WEST CALDWELL, N.J. – The bigger they are, the louder they crash.
Here at Mountain Ridge Country Club, everybody seemed to be talking about the fall of Chip Lutz in the first round of match play in the USGA Senior Amateur Championship. Lutz, widely recognized as the top senior amateur golfer in the world, ended up Monday on the short end of a 1-up victory by Jim Knoll of Sunnyvale, Calif.
Lutz ran into the ‘Big 60s,’ as in the 60-year-old Knoll and his amazing 60-degree wedge.
The match had a spectacular finish. The 57-year-old Lutz, who lives in Reading, Pa., was 1 down heading into the 412-yard, par-4 18th hole. He hit a brilliant second shot that left him with a 6-foot birdie putt. Meanwhile, Knoll missed the green short and right.
Knoll, who paced his distance from the hole at 70 feet, decided to hit a low, spinning shot with his 60-degree friend.
“I love this club,” Knoll said. “I pinched it. I hit it perfect, to be honest. I hit a low, driving shot – it looks like it’s going too far, but it checks on the second bounce. When it got to about 5 feet from the hole, I heard Chip say, ‘It’s going in.’
“And it did. All day I scraped it around, just held on, just kept him honest. I wanted to make as many pars as I could and force him to make birdies to win.”
Lutz birdied the first hole with a 15-foot putt, but didn’t birdie another hole all day. Knoll denied him the opportunity to birdie 18 to send the match into extra holes.
“It was a terrible putting day for Chip,” Knoll said. “He three-putted from places where he probably never imagined he would three-putt. He hit a bunch of putts that really didn’t come close.”
Here’s how dominant Lutz has been in the past two years: He won the British Senior Amateur and Canadian Senior Amateur in 2011 and 2012, making him 4-for-4 in those senior majors. In the other senior major, the USGA Senior Amateur, he lost in the semifinals in 2010 and 2011. Heading into last year’s USGA Senior Amateur, he had not lost a senior amateur competition all year.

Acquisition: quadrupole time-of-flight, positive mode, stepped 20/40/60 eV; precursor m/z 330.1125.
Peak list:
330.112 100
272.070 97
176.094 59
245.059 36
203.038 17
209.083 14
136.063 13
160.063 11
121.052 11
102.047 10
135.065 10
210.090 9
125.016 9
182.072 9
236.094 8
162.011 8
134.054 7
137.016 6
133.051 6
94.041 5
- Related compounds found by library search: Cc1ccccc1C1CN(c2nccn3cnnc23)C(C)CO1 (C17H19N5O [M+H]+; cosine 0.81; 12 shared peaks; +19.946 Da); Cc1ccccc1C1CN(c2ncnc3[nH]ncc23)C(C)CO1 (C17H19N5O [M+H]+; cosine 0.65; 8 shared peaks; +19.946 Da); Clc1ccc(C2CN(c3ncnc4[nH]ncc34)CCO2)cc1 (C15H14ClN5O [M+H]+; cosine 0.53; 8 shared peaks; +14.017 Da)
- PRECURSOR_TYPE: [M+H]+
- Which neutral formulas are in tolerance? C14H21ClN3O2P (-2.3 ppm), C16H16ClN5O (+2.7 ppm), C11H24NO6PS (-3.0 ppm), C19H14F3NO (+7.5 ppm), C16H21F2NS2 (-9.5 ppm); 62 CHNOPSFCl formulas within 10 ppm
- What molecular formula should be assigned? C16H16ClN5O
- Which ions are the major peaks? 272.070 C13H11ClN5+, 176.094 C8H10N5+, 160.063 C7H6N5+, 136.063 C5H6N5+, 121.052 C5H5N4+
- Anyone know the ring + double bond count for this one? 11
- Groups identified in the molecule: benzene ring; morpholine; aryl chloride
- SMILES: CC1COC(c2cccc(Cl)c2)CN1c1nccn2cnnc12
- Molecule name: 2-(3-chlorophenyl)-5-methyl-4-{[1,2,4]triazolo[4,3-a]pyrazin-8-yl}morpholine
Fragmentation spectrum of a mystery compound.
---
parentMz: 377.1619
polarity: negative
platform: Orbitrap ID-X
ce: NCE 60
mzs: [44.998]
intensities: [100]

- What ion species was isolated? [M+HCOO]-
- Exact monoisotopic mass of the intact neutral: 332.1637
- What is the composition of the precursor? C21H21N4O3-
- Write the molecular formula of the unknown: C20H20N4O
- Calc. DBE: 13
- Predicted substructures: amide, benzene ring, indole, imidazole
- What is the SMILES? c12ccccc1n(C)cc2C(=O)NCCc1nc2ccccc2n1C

Lutz, acknowledging his putting woes, is a dedicated user of the long putter (chest putter) and plans to stick with it. “Unless the USGA outlaws the method,” he said.
This is the third season in which Lutz has used the long putter. Although he calls himself a “good putter,” he said he has “practiced hard and worked hard” with the Mike Bell-designed long putter and is “putting better than ever before.”
The Lutz philosophy: “If you are dedicated to working hard at anything, you can improve and see positive results.”
On this day, the positive results didn’t happen. The match was all square after eight holes, but Lutz lost the pivotal par-5 ninth hole. He reached the green with his second shot but 3-putted for par. Knoll, who had chipped 15 feet past the hole, sank the putt for birdie and took a lead he never surrendered.
Lutz wasn’t making excuses, but his wife, Bonnie, had heart surgery last week to repair a mitral valve. She is doing fine, but clearly Lutz has been concerned.
Knoll’s giant-killer day started early. Just to get into match play, he had to survive an 11-for-9 playoff for the final spots. He parred the first two playoff holes to earn his spot.
“When I got here and it was cold and windy, I knew the golf course was going to be really different,” he said. “I knew pars were going to be really good, and they were.”
Knoll was congratulated by dozens, if not hundreds, of people. Still, he said this day was No. 2 on his list of memorable golf experiences.
First on the list was the 2007 U.S. Senior Open at Whistling Straits, where he birdied the 36th hole to make the cut. His two sons, Nicholas and Kevin, alternated as his caddie during the championship.
“What a fantastic experience,” he said. “This one, though, is close.”
Knoll will take on Sam Till Jr. of Fort Wayne, Ind., in Tuesday morning’s second round.